With Vancian, you generally keep track of up to ten pools of points- the spell slots from cantrips to 9th level spells- and every spell costs one point. With psionics, you have only one pool of points, your power points, but powers have a variable cost. Each level of powers has a minimum cost (1 for 1st-level, 3 for 2nd, 5 for 3rd, and so on through 17 for 9th). Thus, five power points are roughly comparable to a third level spell slot. You get so many points per level, and there is a table for determining bonus power points from high ability scores, much like with magic. You can spend your points to cast any of your limited powers known, so long as you have the points.

Manifesting a power works mostly like casting a spell, however powers do not have verbal components, nor do they have somatic components, nor are they subject to arcane spell failure, so psionic characters can legally use armor with little penalty and they’re capable of manifesting powers in a number of situations where magic-users can’t. Like when polymorphed into a housecat. Oddly, the circumstances that force Concentration checks are the same, so you need to make a Concentration check to manifest while entangled, but you can manifest without penalty when completely paralyzed.

For the most part, other than effects like range and duration, powers do not scale naturally. A Psion spending one point to manifest Energy Ray (which is, unsurprisingly, a ray attack that deals energy damage) can only deal one die of damage, whether they’re 1st-level or 20th. What psionics does have, however, is an augmentation system. A one-point Energy Ray deals one point of damage, but a two-point Energy Ray deals two die of damage and a twenty-point Energy Ray deals twenty die of damage. Depending on the power, there can be various augmentations like increased saves, affecting additional creature types, increased duration, and so on. This lets powers age much better than spells, and stay useful for much longer. Even though you’ll have fewer powers than, say, a Sorcerer, it’s not a huge deal since your powers stay useful longer.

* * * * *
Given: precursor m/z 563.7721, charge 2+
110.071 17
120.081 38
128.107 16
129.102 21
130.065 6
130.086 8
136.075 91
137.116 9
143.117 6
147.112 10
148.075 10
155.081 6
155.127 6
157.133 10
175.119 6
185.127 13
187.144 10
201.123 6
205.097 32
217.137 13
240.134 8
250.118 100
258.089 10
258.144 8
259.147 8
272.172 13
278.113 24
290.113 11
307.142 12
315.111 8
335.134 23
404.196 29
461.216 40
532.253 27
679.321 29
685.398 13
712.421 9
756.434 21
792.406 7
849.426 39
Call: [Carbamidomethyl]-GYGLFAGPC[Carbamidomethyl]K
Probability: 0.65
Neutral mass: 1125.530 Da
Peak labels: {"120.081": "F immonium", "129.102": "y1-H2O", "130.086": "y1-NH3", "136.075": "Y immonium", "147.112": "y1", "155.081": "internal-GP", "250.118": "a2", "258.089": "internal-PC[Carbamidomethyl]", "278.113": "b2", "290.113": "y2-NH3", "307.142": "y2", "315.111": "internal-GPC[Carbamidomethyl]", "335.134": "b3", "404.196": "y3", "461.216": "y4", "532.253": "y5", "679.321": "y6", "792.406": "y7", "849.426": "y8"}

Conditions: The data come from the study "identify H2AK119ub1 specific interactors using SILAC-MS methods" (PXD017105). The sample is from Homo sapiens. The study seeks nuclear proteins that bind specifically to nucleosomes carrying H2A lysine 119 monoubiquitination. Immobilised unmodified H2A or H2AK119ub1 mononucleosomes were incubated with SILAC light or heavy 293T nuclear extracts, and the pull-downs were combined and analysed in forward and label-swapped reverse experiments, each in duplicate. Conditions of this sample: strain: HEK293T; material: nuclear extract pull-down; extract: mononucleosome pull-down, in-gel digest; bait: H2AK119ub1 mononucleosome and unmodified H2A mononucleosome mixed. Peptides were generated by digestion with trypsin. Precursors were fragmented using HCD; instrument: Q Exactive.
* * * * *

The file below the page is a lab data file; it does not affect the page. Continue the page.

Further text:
This does not mean that a 10th-level Psion with a hundred power points can blow them all on a hundred-die Energy Ray. One of the most important rules in psionics is that you cannot spend more points on a power than your manifester level (translation: caster level), save through a scant few abilities that let you reach a little higher than normal. So no blowing a hundred points on a power unless you’re level 100.

Also, XPH introduces psionic focus. In short? Make a Concentration check as a full-round action. If it’s 20+, you’re focused. It doesn’t really do much on its own, though you can expend focus to take 15 on a single Concentration check (making you not-focused). Mostly, it’s another form of currency that numerous other abilities rely on. Some bonuses are only available while focused, some abilities require you to expend focus. For example, metapsionic feats increase the power point cost of a power (still subject to standard limits) and require you to expend psionic focus, so don’t expect to ever pile on three or four metapsionic feats on the same power, even if you can spend the points.

And that covers the bulk of it. The rest are the details of the powers, classes, and feats themselves.

On the whole, psionics is more streamlined and intuitive than Vancian (and more balanced, to boot), and the way the powers and augmentations work, powers are far more a part of the character that can stick with you from beginning to end than something you just use for a little while only to toss it out for something completely different a couple levels later.